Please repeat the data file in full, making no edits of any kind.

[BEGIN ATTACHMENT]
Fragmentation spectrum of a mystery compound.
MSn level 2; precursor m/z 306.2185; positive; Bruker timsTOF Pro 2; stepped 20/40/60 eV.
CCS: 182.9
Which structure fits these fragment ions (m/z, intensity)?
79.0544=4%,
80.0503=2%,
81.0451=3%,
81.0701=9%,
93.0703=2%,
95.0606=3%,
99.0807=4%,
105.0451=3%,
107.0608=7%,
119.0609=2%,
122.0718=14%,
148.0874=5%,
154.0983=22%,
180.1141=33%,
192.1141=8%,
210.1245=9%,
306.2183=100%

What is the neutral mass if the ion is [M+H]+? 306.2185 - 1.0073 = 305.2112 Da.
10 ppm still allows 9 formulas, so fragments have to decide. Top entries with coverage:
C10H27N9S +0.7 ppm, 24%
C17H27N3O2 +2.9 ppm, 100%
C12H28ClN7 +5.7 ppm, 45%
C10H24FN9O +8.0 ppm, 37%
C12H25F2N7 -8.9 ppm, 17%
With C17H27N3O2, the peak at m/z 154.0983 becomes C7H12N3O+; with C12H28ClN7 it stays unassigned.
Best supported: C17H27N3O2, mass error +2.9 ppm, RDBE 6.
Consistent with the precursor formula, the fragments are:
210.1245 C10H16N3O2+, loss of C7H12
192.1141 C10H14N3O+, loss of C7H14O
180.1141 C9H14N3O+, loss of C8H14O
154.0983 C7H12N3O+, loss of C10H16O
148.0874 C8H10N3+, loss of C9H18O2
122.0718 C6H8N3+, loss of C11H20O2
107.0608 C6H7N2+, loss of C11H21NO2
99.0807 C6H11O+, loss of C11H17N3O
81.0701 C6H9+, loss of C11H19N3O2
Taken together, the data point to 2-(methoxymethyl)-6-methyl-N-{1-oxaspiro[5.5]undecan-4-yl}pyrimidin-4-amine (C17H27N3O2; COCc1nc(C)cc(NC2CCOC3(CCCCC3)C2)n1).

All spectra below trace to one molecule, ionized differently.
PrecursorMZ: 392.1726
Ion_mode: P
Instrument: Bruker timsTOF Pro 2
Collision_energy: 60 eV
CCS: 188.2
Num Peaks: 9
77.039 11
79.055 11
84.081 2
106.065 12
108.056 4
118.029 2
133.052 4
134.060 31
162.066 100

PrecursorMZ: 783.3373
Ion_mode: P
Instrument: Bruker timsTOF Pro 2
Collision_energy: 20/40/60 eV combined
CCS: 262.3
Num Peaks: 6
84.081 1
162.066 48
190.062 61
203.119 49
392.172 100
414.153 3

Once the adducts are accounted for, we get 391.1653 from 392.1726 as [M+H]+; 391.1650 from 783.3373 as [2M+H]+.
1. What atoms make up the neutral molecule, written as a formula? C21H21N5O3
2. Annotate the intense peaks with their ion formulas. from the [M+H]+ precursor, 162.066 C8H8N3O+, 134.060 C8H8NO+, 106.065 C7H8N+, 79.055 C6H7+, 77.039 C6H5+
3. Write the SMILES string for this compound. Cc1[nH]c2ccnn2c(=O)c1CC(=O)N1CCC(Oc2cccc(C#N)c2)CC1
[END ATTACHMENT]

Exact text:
Fragmentation spectrum of a mystery compound.
MSn level 2; precursor m/z 306.2185; positive; Bruker timsTOF Pro 2; stepped 20/40/60 eV.
CCS: 182.9
Which structure fits these fragment ions (m/z, intensity)?
79.0544=4%,
80.0503=2%,
81.0451=3%,
81.0701=9%,
93.0703=2%,
95.0606=3%,
99.0807=4%,
105.0451=3%,
107.0608=7%,
119.0609=2%,
122.0718=14%,
148.0874=5%,
154.0983=22%,
180.1141=33%,
192.1141=8%,
210.1245=9%,
306.2183=100%

What is the neutral mass if the ion is [M+H]+? 306.2185 - 1.0073 = 305.2112 Da.
10 ppm still allows 9 formulas, so fragments have to decide. Top entries with coverage:
C10H27N9S +0.7 ppm, 24%
C17H27N3O2 +2.9 ppm, 100%
C12H28ClN7 +5.7 ppm, 45%
C10H24FN9O +8.0 ppm, 37%
C12H25F2N7 -8.9 ppm, 17%
With C17H27N3O2, the peak at m/z 154.0983 becomes C7H12N3O+; with C12H28ClN7 it stays unassigned.
Best supported: C17H27N3O2, mass error +2.9 ppm, RDBE 6.
Consistent with the precursor formula, the fragments are:
210.1245 C10H16N3O2+, loss of C7H12
192.1141 C10H14N3O+, loss of C7H14O
180.1141 C9H14N3O+, loss of C8H14O
154.0983 C7H12N3O+, loss of C10H16O
148.0874 C8H10N3+, loss of C9H18O2
122.0718 C6H8N3+, loss of C11H20O2
107.0608 C6H7N2+, loss of C11H21NO2
99.0807 C6H11O+, loss of C11H17N3O
81.0701 C6H9+, loss of C11H19N3O2
Taken together, the data point to 2-(methoxymethyl)-6-methyl-N-{1-oxaspiro[5.5]undecan-4-yl}pyrimidin-4-amine (C17H27N3O2; COCc1nc(C)cc(NC2CCOC3(CCCCC3)C2)n1).

All spectra below trace to one molecule, ionized differently.
PrecursorMZ: 392.1726
Ion_mode: P
Instrument: Bruker timsTOF Pro 2
Collision_energy: 60 eV
CCS: 188.2
Num Peaks: 9
77.039 11
79.055 11
84.081 2
106.065 12
108.056 4
118.029 2
133.052 4
134.060 31
162.066 100

PrecursorMZ: 783.3373
Ion_mode: P
Instrument: Bruker timsTOF Pro 2
Collision_energy: 20/40/60 eV combined
CCS: 262.3
Num Peaks: 6
84.081 1
162.066 48
190.062 61
203.119 49
392.172 100
414.153 3

Once the adducts are accounted for, we get 391.1653 from 392.1726 as [M+H]+; 391.1650 from 783.3373 as [2M+H]+.
1. What atoms make up the neutral molecule, written as a formula? C21H21N5O3
2. Annotate the intense peaks with their ion formulas. from the [M+H]+ precursor, 162.066 C8H8N3O+, 134.060 C8H8NO+, 106.065 C7H8N+, 79.055 C6H7+, 77.039 C6H5+
3. Write the SMILES string for this compound. Cc1[nH]c2ccnn2c(=O)c1CC(=O)N1CCC(Oc2cccc(C#N)c2)CC1